Utah's basic property tax rate hasn't been adjusted in almost 20 years. Legislation is now under consideration to raise the rate to help equalize funding for schools.
Public Versus Charter Schools
School districts throughout Utah must fund both public and charter schools. A portion of every public school district's revenues are used to fund charters at the state's average rate per student, which is $1,746. The problem is more than half of all public school districts earn less than that for their own students.
Senate Bill 97 raises revenue for poorer school districts by increasing the state portion of property taxes by $75 million. If approved and signed into law, it will provide every school district with at least the same per-student funding amount as charter schools.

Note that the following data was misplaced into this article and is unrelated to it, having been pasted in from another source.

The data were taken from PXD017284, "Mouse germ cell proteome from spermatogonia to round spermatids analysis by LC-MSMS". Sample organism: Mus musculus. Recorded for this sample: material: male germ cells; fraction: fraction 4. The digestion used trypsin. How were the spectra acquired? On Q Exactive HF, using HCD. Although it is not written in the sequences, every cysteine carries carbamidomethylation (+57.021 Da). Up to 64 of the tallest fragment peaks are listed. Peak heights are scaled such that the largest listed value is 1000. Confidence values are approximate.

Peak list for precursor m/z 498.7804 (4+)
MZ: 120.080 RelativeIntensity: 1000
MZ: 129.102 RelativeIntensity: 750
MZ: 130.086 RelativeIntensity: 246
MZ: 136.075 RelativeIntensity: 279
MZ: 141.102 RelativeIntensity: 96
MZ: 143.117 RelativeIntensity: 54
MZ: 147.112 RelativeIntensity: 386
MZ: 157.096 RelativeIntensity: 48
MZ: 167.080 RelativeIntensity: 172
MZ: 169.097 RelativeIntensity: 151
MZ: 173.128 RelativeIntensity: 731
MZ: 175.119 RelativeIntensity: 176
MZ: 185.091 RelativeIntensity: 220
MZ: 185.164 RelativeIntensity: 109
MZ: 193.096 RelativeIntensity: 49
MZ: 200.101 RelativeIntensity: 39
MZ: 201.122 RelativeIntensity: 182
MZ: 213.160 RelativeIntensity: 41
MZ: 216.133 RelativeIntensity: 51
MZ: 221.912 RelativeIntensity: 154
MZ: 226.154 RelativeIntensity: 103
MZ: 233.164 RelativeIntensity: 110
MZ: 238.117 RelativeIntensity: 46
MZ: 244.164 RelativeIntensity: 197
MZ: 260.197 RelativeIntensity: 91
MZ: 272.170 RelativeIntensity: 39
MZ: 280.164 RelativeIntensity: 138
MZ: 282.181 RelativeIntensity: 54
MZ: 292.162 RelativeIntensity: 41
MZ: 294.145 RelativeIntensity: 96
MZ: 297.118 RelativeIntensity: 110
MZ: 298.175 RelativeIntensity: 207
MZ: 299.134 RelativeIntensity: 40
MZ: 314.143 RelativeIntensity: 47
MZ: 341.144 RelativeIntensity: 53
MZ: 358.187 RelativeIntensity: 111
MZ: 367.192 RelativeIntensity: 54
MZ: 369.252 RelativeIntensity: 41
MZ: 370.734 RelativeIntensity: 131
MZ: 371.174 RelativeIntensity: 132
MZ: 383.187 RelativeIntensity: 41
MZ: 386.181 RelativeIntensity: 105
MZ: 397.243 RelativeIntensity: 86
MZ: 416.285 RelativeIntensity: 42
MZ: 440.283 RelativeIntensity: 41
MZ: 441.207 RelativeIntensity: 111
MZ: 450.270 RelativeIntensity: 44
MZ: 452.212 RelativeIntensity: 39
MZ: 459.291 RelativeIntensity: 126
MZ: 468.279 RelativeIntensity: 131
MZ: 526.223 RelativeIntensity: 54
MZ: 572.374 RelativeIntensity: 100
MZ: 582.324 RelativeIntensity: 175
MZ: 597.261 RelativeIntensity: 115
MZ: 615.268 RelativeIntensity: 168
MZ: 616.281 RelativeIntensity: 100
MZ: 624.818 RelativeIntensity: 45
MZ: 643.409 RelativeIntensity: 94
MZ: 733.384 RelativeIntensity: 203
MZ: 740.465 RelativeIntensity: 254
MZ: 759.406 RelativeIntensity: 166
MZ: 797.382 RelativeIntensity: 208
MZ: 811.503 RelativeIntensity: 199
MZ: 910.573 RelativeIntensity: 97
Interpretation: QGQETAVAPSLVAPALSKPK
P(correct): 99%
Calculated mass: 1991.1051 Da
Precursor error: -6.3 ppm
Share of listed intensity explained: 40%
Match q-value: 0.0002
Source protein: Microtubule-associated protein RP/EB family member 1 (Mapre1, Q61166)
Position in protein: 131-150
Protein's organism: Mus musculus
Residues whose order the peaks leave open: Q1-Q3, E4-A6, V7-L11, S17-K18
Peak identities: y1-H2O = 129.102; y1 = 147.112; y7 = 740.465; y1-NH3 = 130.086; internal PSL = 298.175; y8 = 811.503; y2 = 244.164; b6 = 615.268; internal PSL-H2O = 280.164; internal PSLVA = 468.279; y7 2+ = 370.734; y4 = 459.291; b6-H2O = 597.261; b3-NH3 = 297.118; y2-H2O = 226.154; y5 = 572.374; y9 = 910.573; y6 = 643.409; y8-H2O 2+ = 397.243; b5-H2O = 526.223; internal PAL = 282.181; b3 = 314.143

Why a Tax Hike Now?
Critics have asked why a tax increase is necessary when the state has a budget surplus. SB 97 sponsor Sen. Aaron Osmond told the Deseret News the reason is simple.
"Surplus funds are mostly one-time appropriations and ongoing funds are needed to address school funding inequity throughout the state. I believe that this is the best option we have, considering the context that while we are in surplus, we cannot guarantee or count on that surplus every year," Osmond said.